THE Asylum Seeker Resource Centre has launched its first book capturing the bravery, resilience and hope of those who have sought asylum in Australia.
Seeking Asylum: Our Stories introduces 23 people who share their incredible journeys of seeking safety and their experiences rebuilding their lives in Australia.
The project platforms the often marginalised voices of people seeking asylum, allowing them the opportunity to tell their stories in their own words.
Director of fundraising and marketing Alan White said the book also marks the ASRC’s recent achievement of 20 years in service.
“There’s no better way to acknowledge our 20-year milestone than actually in a way, not really acknowledge it at all, but instead acknowledge people and their stories,” he said.
“We work with people seeking asylum, so let’s make everything we do about them.”
Kamal Ibrahim, one of the contributors, tells his story of finding belonging in Australia through sport.
At just 12 years old, Mr Ibrahim had to face racism and intimidation head on when he arrived in Port Melbourne from Ethiopia.
“The question I had was whether I am ever going to settle down, if I belong, because I was struggling to make friends with the language barrier as well,” he said.
All these questions weighed on him at such a young age, but a turning point came when he joined the local soccer club and blew everyone away with his incredible skills.
“I started playing soccer in my neighbourhood and it just took off and I played all around the states, represented Australia, travelled many countries and played professionally,” he said.
“Soccer was the one that gave me that kind of hope and to feel a bit more connected.”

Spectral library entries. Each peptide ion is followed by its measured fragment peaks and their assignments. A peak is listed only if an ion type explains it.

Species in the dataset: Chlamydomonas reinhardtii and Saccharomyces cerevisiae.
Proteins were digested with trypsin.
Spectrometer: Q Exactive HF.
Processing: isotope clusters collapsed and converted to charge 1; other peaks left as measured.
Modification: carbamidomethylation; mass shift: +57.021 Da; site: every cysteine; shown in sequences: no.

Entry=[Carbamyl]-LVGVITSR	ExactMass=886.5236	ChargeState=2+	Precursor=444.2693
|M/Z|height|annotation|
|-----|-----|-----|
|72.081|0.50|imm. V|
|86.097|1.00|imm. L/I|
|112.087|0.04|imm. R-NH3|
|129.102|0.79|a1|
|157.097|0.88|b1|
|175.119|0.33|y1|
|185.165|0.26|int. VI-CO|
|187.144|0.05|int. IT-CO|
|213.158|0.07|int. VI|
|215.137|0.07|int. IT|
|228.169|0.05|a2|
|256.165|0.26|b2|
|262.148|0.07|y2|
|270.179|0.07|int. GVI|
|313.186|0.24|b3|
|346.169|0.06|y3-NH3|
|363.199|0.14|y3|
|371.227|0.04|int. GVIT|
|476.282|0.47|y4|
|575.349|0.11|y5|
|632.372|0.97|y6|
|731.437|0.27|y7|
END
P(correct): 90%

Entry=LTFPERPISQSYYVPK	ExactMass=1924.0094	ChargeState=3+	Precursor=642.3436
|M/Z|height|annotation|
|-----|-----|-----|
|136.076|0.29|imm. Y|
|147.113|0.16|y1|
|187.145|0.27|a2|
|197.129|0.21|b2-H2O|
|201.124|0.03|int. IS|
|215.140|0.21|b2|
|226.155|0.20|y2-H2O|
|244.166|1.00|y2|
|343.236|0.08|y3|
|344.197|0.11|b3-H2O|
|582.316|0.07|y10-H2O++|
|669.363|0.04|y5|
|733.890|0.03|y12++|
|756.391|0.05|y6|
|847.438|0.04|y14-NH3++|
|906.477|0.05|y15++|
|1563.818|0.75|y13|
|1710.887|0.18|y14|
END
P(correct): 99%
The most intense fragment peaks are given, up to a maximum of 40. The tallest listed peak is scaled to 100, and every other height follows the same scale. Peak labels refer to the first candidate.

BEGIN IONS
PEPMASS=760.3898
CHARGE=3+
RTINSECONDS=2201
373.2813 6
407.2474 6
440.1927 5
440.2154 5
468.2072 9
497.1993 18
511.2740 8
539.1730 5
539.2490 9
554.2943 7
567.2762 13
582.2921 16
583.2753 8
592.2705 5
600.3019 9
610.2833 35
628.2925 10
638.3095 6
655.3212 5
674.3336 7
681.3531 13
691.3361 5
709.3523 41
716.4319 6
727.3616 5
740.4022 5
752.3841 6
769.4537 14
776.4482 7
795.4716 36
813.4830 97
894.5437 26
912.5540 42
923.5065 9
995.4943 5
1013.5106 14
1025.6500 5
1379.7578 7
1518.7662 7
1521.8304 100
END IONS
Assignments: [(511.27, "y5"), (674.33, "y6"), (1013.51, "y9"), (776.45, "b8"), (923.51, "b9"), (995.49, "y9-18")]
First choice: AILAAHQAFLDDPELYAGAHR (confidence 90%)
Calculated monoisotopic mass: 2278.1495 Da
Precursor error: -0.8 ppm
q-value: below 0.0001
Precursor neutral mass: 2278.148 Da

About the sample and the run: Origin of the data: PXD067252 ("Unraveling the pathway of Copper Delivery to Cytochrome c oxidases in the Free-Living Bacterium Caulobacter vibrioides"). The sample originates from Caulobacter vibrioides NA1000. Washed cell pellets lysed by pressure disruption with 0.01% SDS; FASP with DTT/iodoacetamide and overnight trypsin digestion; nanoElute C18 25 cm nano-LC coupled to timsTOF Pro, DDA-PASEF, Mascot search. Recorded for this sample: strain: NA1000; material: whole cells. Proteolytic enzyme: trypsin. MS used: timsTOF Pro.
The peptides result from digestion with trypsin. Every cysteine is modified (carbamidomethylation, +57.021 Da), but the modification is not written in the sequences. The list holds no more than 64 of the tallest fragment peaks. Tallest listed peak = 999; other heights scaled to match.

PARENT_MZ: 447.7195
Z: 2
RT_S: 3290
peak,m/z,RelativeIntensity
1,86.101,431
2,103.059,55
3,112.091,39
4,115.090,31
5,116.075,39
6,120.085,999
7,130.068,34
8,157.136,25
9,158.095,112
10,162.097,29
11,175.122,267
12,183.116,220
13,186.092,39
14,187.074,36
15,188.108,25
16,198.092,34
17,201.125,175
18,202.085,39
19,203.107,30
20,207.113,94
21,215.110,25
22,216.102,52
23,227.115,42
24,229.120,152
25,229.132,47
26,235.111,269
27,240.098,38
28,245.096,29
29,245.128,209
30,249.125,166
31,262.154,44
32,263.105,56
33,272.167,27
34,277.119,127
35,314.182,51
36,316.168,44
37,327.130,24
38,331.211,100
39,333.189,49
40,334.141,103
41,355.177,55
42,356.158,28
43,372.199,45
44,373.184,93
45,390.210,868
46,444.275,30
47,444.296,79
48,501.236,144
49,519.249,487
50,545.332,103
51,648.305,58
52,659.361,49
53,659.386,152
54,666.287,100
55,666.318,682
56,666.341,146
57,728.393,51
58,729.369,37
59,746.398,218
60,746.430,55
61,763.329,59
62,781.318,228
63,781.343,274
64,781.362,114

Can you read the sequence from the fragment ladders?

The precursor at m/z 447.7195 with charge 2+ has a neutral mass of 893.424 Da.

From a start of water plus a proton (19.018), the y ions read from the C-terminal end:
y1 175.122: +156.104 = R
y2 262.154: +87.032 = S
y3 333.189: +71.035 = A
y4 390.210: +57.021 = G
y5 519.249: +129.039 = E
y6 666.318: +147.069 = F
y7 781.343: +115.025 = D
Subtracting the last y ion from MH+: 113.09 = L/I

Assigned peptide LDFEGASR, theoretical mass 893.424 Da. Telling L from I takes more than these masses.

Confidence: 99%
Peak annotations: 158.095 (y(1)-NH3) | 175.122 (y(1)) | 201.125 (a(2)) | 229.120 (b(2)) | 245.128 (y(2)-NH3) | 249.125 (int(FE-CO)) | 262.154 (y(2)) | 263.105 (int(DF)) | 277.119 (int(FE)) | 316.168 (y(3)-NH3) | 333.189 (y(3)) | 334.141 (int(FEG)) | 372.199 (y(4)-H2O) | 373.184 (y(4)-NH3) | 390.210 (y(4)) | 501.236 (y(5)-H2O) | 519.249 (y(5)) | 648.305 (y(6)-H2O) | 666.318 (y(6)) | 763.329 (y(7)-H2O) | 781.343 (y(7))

Now, Mr Ibrahim has dedicated his life to helping kids who are in a similar position as he once was to feel a sense of belonging and acceptance.
He founded the community soccer program One Ball in 2018 and has already reached around 400 children.
“The aim is to help disadvantaged kids to play sports and feel more connected to the community and empower them teaching soccer skills but also life skills,” he said.
“A big part of our program is also with mental wellbeing and positive thinking so we have a holistic way of teaching kids things like positive affirmation and character strength.”
Mr Ibrahim’s story is one of resilience and strength, and he highlights the critical need for belonging and security among children of diverse backgrounds.
He shared his story to encourage understanding among the Australian public of what those seeking asylum endure to have basic freedoms.
“The Australian people need to put themselves in other people’s shoes and see what they’ve gone through just to have a normal life like everybody’s having in Australia,” he said.
Mr White said the collation of stories for the book was a “really dignified and respectful process”.
“While we’ve supported them with coaching, design and development of their story, they’ve all been remunerated equally for their contribution to the book,” he said.
“And its consent driven, so everyone’s always had the ability to make changes to their story.”
Proceeds from the book will help fund the ASRC’s Community Advocacy and Power Program (CAPP).
“CAPP is designed to provide people seeking asylum the ability to go through intensive leadership and community advocacy training,” said Mr White.
“They’re supported with skills development around media, storytelling, marketing and project design for a particular project they might want to implement in their community.”
Mr White encourages readers to “let this book be the springboard” onto further discussion and action around improving the experiences of refugees and people seeking asylum in Australia.
“Use the book as an impetus to be really brave and actually have those conversations,” he said.
“The best evidence base we have for the resilience, the strength and the contribution of refugees is in some of those pages.”